Concept Development in Infants and Toddlers

“The formation of concepts in infants and toddlers usually occurs naturally through play and an interest in their environment,” says Linda Gerra, EdD, Director of Children’s Vision Programs at Lighthouse Guild. Vision plays a dominant role in how young children organize and make sense of the environment. Eighty percent of learning is through vision and therefore vision (or the lack of it), has a major impact on concept development in young children.

What is Concept Development?

Concept development is understanding the characteristics, qualities, and functionality of people, places and objects. As information is gathered, concepts become clearer. These structures are formed from social interactions, language development, and experiences.

Mental images of individuals born blind are less accurate than those of persons with sight. The incidental learning acquired through use of vision is missing. Visual information is constantly available for children with sight, providing them with immediate data on all kinds of concepts (size, color, shape, position, quality, etc.).

Children with blindness interact with their environment by integrating touch or sound to develop a view of the world. They receive the most information through objects that are near to them, that can be obtained easily or through objects that are presented to them. As children develop language skills, information, can, of course, be provided through explanation, description, and comparisons.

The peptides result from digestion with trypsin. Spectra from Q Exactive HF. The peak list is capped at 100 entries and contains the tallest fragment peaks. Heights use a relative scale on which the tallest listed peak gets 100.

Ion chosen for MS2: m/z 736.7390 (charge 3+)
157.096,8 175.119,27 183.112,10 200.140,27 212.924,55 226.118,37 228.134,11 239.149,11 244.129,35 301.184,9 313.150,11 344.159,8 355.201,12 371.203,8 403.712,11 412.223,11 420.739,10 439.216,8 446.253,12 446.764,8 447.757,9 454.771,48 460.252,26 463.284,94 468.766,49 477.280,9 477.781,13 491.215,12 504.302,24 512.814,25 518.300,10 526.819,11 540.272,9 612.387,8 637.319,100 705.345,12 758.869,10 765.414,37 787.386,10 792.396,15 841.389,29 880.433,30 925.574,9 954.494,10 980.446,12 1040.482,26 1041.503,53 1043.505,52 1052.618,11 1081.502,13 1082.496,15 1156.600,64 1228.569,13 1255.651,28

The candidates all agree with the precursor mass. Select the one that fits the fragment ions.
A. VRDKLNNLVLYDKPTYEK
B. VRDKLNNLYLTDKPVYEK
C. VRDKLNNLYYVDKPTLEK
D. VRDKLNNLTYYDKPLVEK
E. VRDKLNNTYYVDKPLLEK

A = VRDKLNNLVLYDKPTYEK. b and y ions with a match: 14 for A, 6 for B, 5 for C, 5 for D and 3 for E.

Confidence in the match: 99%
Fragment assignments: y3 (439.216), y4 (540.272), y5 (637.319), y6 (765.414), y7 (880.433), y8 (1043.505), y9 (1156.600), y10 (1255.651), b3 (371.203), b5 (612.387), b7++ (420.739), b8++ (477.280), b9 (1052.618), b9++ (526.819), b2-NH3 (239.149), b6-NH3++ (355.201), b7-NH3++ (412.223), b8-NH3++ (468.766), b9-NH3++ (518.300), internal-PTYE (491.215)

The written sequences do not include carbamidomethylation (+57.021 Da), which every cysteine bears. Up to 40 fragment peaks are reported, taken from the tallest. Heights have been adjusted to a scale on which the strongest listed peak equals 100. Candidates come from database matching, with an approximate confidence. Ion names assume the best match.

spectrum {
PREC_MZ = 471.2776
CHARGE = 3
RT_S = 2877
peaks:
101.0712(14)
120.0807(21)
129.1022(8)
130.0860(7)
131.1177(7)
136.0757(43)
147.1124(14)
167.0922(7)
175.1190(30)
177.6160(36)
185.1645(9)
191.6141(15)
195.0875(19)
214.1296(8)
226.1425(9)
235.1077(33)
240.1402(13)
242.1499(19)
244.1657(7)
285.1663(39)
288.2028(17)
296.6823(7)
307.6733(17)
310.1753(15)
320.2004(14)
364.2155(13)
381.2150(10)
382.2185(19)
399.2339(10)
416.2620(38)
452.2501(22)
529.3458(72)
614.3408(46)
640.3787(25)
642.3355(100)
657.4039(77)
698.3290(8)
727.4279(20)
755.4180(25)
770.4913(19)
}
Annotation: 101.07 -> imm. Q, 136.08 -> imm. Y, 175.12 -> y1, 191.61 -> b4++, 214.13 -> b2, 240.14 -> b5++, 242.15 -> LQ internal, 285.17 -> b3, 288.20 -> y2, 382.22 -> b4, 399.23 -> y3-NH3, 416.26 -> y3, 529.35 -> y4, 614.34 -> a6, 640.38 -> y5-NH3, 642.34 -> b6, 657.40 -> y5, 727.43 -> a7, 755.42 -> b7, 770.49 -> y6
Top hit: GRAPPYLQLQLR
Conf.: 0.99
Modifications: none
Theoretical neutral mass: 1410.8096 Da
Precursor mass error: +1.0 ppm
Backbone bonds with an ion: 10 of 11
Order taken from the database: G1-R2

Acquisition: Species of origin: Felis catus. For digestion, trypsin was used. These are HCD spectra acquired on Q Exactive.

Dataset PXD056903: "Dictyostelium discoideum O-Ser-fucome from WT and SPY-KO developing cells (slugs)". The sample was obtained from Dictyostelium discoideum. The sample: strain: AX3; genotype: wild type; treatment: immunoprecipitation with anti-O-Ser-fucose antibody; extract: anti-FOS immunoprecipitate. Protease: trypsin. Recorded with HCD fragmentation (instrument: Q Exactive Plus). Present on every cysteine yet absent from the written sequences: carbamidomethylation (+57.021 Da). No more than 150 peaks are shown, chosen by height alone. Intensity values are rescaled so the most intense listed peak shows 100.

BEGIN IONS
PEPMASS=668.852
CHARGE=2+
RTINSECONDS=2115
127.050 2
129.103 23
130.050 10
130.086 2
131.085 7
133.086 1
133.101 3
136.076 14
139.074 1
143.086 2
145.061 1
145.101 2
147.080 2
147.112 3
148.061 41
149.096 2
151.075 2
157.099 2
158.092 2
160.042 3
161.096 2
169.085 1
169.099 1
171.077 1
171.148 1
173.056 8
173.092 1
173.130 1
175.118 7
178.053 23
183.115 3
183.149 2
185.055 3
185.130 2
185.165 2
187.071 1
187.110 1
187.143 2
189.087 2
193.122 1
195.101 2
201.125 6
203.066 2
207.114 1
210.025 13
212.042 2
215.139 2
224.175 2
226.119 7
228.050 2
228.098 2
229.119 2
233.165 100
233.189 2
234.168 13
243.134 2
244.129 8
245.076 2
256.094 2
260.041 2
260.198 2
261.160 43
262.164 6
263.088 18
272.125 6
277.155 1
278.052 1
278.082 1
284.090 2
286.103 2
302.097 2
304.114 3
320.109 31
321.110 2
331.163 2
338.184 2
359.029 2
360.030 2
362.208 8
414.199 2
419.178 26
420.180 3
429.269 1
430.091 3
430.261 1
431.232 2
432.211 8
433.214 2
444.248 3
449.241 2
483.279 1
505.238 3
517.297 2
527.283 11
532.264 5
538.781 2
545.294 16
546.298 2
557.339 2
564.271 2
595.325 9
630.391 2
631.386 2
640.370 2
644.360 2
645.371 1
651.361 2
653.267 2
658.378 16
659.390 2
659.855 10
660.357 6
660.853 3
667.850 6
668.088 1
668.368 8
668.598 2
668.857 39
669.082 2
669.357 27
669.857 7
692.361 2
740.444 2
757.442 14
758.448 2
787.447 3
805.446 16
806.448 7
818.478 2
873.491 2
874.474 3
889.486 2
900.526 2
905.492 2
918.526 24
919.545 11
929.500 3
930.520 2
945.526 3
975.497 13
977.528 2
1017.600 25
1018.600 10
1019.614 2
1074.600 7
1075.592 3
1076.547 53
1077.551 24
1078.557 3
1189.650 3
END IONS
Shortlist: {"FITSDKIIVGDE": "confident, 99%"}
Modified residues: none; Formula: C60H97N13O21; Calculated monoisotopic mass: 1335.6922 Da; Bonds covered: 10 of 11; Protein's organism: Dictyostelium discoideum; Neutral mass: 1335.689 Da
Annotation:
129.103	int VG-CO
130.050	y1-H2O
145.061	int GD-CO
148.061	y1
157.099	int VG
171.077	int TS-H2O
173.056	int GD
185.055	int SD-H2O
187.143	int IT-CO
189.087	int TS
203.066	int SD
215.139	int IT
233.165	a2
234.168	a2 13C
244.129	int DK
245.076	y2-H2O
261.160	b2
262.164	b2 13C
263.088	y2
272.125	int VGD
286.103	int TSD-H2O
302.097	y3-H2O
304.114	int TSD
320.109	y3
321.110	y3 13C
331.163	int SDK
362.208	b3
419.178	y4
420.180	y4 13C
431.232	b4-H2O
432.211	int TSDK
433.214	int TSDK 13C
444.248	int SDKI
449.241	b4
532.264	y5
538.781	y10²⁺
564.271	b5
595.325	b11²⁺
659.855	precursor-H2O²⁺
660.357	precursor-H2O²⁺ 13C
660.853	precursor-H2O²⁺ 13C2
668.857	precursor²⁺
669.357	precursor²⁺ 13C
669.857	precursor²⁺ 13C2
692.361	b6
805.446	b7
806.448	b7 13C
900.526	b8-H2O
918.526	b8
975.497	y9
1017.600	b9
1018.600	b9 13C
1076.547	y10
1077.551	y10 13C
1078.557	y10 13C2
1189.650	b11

Concepts through Engagement

Beginning concepts are systematically taught through structured experiences. Children must be guided to engage and explore consistently available objects and activities. If a child only has the experience of sitting in a chair in his classroom, the kitchen in his home, or his family’s living room, he will form an incorrect concept of “chairness”. In reality, there are hundreds of styles of chairs; they look and feel different, but they are all chairs.

Dr. Gerra emphasizes that when working with children with blindness, a person should use real objects, not replicas or models. She suggests building concepts into children’s daily routines, such as a cooking activity, where they can learn about individual ingredients, measuring and creating something. Exploring concepts through role play, such as pretending to take a bus or a train, further enhances concept development. Finally, expanding concepts by providing choices. Which do you want, the big truck or the little truck? All help to complete concept formation.